As NBA free agents have signed mega-million dollar contracts the last few weeks, the social commentary has turned to the salary disparity between the NBA and WNBA.
The average WNBA salary is $75,000 with a maximum of $115,000. In the NBA, the rookie minimum is roughly $830,000.
But the mothers behind WomenHoopToo! are realists. They understand the business of sports. The NBA generated $7.4 billion in 2017, according to Forbes, while the WNBA is reported to have generated around $51 million.
They don’t expect identical salaries, but they would at least like identical distribution
The NBA collective bargaining agreement states that players must receive at least 50 percent of the league’s basketball-related income. Meanwhile, the WNBA players receive around only 20 percent.
“We are not asking for billions of dollars like the NBA players are making. We don’t have that revenue they make from the television people and sponsors. But it would be nice if the top 15 WNBA players are maybe starting to have $500,000,” Gwendolyn Loyd said. “That would put more players in a position to let them have an option of if they want to play overseas and not have to go to subsidize their salaries.”
The apple doesn’t fall very far from the tree in the Loyd family when it comes to marketing strategies to increase the WNBA’s visibility and revenue.
It was Jewell Loyd who suggested to WNBA President Lisa Borders last year that the league livestream games on Twitter.
A few months later, the WNBA became the first women’s professional sports league to ink a rights deal with Twitter on a three-year contract to stream 20 regular-season games through 2019.
Gwendolyn Loyd did not tell her daughter about the Women Hoop Too! Movement she was starting. She wanted Jewell to be fully focused on the season with the Storm. But Jewell wasn’t surprised when she spotted a few things on social media about the initiative.
“My mom and family have been my biggest fans for years and they have been more involved in the league since I joined,” Jewell Loyd told High Post Hoops. “They know the ins and outs of the salary cap and everything that goes into it. They have all worked in corporate America and have seen the different disparity in men’s pay and women’s pay. I think it’s great they are trying to encourage more people to come to the games and help us increase our pay.”
As important as it is to get people to attend games, Jewell still believes the WNBA can do more to get more games televised.
“People know a lot more about the college players because more of their games are on TV. You can always find a channel with a game on,” Jewell Loyd said. “We have been on Twitter a lot and been on ESPN some nights, but the more WNBA games that are televised can help us reach more people and make them realize, ‘this is the real deal.’ If you can’t see something, you don’t really believe it. We need more people to see the talent and hard work and respond to it. The NBA guys comes watch and rave about us. I think if more people see the games, the more they would respect us.”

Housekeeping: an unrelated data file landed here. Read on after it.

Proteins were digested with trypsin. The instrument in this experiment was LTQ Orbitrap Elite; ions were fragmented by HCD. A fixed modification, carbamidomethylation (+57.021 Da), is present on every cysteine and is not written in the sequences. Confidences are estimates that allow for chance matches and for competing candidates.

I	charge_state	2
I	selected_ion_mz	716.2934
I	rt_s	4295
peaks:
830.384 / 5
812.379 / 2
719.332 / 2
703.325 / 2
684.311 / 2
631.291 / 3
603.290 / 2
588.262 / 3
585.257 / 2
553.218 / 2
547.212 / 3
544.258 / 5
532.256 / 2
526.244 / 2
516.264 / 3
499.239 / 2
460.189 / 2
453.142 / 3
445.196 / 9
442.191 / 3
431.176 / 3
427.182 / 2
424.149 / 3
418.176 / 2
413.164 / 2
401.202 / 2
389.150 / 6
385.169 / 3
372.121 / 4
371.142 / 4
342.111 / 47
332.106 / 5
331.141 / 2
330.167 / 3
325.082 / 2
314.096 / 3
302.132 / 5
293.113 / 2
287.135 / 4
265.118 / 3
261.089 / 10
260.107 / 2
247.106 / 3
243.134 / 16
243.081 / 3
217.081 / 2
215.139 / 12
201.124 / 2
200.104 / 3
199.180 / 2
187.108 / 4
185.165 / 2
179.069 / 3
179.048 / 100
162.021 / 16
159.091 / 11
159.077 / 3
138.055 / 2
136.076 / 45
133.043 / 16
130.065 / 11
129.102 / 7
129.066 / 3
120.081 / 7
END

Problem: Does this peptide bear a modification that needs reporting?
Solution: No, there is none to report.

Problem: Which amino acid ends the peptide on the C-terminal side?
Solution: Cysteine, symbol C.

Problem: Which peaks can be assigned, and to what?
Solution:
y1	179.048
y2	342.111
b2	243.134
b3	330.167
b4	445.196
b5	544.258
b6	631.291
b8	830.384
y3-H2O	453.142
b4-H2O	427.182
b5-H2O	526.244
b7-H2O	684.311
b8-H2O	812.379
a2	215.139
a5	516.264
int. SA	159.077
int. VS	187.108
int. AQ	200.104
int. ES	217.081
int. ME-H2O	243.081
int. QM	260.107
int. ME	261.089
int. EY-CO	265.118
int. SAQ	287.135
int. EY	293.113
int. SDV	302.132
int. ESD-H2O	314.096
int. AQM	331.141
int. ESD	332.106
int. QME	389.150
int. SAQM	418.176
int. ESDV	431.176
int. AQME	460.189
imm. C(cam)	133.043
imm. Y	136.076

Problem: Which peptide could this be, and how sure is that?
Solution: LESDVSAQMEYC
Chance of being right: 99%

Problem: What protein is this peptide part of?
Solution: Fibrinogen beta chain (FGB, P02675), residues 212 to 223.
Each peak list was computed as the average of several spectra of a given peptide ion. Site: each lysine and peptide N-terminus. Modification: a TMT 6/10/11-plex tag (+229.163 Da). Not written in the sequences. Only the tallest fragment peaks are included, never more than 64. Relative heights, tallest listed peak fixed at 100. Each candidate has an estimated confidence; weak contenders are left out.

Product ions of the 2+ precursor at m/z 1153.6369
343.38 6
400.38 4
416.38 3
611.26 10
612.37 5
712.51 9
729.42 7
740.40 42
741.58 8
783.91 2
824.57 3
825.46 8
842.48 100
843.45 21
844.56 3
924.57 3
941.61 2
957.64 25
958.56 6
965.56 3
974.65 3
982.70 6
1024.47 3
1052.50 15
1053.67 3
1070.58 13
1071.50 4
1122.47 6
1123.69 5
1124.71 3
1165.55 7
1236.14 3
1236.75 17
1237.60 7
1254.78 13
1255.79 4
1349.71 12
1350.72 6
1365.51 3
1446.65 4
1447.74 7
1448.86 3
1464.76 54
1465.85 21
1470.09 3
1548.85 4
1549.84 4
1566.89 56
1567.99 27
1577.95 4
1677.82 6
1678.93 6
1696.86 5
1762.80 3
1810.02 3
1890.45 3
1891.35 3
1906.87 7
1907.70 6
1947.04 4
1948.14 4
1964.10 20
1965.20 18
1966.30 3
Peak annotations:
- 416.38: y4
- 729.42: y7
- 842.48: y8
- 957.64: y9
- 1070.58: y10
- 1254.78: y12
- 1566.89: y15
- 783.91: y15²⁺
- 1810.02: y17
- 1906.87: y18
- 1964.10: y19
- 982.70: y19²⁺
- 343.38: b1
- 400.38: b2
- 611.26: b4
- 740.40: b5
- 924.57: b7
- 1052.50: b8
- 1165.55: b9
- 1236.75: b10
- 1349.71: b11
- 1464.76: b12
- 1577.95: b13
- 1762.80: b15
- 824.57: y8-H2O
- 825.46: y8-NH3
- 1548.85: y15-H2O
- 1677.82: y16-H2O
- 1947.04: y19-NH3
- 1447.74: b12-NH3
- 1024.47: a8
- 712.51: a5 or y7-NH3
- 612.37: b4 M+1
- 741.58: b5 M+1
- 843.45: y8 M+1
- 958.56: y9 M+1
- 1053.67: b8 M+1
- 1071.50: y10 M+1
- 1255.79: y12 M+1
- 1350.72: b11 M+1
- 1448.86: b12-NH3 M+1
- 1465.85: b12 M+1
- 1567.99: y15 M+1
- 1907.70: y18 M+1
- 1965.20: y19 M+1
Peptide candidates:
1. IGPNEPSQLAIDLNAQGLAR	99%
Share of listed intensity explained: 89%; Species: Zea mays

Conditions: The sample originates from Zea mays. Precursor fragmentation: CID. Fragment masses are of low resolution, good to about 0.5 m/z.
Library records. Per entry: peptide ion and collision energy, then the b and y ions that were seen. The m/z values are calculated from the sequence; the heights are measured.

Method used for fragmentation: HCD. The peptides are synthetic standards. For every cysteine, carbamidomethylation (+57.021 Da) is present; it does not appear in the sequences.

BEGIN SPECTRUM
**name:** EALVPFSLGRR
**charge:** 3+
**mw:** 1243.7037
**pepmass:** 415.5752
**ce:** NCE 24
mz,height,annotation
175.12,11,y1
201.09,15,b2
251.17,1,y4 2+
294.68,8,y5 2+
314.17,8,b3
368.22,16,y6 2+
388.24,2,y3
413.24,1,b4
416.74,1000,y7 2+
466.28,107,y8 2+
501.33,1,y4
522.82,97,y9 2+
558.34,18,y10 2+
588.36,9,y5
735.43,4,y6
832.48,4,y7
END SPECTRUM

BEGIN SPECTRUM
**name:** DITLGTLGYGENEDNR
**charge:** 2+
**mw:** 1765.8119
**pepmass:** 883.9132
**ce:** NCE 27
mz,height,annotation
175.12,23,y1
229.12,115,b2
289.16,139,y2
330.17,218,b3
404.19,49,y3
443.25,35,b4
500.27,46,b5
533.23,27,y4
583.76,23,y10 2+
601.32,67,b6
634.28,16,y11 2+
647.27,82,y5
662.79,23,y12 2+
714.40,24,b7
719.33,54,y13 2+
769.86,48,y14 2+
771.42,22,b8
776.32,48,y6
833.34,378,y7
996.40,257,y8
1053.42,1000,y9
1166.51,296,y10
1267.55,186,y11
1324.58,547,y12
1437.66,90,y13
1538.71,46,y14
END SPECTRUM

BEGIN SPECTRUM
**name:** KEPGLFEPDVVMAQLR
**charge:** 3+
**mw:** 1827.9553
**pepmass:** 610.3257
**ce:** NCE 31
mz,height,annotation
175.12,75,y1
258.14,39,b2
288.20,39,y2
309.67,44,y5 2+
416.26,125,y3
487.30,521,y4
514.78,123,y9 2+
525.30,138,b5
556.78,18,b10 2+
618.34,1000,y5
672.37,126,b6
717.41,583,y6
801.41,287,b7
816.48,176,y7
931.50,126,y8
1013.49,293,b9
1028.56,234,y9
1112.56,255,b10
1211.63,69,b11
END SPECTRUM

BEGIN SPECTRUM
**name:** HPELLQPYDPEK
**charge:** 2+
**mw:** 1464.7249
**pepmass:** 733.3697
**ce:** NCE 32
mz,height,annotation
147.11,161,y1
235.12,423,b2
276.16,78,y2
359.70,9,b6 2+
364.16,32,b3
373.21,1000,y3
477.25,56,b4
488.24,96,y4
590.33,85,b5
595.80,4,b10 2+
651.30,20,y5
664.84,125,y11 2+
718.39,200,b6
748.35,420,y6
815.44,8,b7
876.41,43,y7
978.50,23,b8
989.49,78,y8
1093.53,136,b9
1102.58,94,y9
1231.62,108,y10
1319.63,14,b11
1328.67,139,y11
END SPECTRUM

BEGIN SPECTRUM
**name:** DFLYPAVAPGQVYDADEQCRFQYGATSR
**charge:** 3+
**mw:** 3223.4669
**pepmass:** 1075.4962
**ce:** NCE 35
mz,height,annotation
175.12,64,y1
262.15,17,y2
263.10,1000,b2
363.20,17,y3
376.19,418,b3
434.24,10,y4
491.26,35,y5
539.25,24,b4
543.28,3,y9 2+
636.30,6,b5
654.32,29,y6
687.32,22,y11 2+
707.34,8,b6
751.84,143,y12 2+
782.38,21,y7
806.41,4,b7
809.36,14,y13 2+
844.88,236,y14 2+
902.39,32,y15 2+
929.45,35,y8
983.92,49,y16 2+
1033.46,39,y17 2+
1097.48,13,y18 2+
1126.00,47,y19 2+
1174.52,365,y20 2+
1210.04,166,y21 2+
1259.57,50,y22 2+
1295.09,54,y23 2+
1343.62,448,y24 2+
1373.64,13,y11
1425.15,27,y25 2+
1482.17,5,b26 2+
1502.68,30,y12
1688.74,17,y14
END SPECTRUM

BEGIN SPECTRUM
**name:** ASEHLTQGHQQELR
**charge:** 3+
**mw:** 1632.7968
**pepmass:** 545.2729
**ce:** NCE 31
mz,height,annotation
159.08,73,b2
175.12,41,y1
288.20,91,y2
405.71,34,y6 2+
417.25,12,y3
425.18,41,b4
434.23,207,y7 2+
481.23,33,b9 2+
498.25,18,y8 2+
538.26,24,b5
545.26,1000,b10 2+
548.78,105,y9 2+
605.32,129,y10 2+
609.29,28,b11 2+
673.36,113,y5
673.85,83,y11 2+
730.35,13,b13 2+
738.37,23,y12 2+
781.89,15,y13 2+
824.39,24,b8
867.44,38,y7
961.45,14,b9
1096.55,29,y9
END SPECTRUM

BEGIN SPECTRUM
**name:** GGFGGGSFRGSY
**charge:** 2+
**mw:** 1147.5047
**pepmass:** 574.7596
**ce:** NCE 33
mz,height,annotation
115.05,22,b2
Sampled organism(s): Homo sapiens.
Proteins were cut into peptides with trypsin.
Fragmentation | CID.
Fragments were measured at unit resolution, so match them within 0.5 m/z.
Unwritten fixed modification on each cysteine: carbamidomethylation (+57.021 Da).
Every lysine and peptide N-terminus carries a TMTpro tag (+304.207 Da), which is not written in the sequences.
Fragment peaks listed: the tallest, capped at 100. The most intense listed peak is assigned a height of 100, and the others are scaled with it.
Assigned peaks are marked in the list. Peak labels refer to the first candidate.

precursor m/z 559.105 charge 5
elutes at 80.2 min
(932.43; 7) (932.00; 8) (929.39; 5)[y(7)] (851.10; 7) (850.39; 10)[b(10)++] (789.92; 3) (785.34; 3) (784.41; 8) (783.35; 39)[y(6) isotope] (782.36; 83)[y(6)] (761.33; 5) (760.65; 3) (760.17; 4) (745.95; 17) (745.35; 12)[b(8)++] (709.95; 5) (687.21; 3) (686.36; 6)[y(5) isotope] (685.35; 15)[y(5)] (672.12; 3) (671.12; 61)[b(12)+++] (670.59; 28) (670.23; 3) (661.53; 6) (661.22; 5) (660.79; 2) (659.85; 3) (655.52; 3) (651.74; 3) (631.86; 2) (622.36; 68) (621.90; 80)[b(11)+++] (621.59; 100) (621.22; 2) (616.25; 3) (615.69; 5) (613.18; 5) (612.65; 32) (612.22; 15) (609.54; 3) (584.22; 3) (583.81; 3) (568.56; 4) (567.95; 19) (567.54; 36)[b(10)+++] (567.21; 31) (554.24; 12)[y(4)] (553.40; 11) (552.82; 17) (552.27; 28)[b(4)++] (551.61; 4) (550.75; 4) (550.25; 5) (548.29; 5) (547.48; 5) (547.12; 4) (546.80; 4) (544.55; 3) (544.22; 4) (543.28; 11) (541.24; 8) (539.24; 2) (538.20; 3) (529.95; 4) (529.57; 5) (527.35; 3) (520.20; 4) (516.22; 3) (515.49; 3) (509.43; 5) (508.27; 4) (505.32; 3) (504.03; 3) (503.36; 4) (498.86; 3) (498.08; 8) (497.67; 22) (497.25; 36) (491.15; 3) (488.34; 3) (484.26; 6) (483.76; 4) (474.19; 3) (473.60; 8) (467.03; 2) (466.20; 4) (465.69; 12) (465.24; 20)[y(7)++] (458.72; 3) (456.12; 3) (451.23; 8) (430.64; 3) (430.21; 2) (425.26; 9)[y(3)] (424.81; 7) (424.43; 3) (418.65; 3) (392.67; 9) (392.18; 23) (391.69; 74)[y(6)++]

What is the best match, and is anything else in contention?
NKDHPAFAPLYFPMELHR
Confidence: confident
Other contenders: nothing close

Playing overseas has become a necessity for a large majority of WNBA players to supplement their income. Along with the toll it takes on their bodies and the strain it puts on families, Gwendolyn Loyd believes it hurts the WNBA from a publicity perspective.
“The girls don’t have enough time to do anything here to build relationships with the fans. They can’t do any humanitarian work when they are overseas for nine months,” she said. “There needs to be a heavy focus on these connections locally throughout the year. When the season ends, the girls are gone and there is no pushing for the WNBA or trying to connect with sponsors. Everything stops because they are overseas playing to make money.”
Gwendolyn Loyd and Apostolos both have backgrounds working in the Chicago public schools, and Loyd works for the United States Department of Defense during the summers.
They are not easily daunted by challenges, and are inspired to help lift others.
Changing the narrative around women’s professional sports has been a gradual process that entwines multiple societal forces.
But mothers have been a constant source of support, and channeling their passion is the spark behind the WomenHoopToo! movement.
Loyd and Apostolos plan to hold a meeting in the Chicago area in a few weeks and invite as many WNBA mothers as possible. They want to strategize and put a grassroots plan in place that can be used in various cities.
“We need to move from a fixed mindset to a growth mindset about what the WNBA is and what it needs to be moving forward,” Apostolos said. “These girls are not duplicating the guys. They are athletes who are good in their own right and deserve the respect and visibility for what they are doing.”
Although their movement is only in the infant stages, Loyd and Apostolos have already gained recognition for their efforts. Apostolos is a season ticket holder for the Chicago Sky and Loyd has season tickets for the Storm.
Coaches and players approach them at games to thank them for promoting the league, and people have reached out on Twitter (@womenhooptoo) to ask how to help.
They know some may question how much impact their movement can have, but they believe the power of mothers can’t be underestimated.
“We have to be about this business of making sure these women get visibility and awareness,” Apostolos said. “These are our daughters, our nieces, our cousins. If not us, then who?”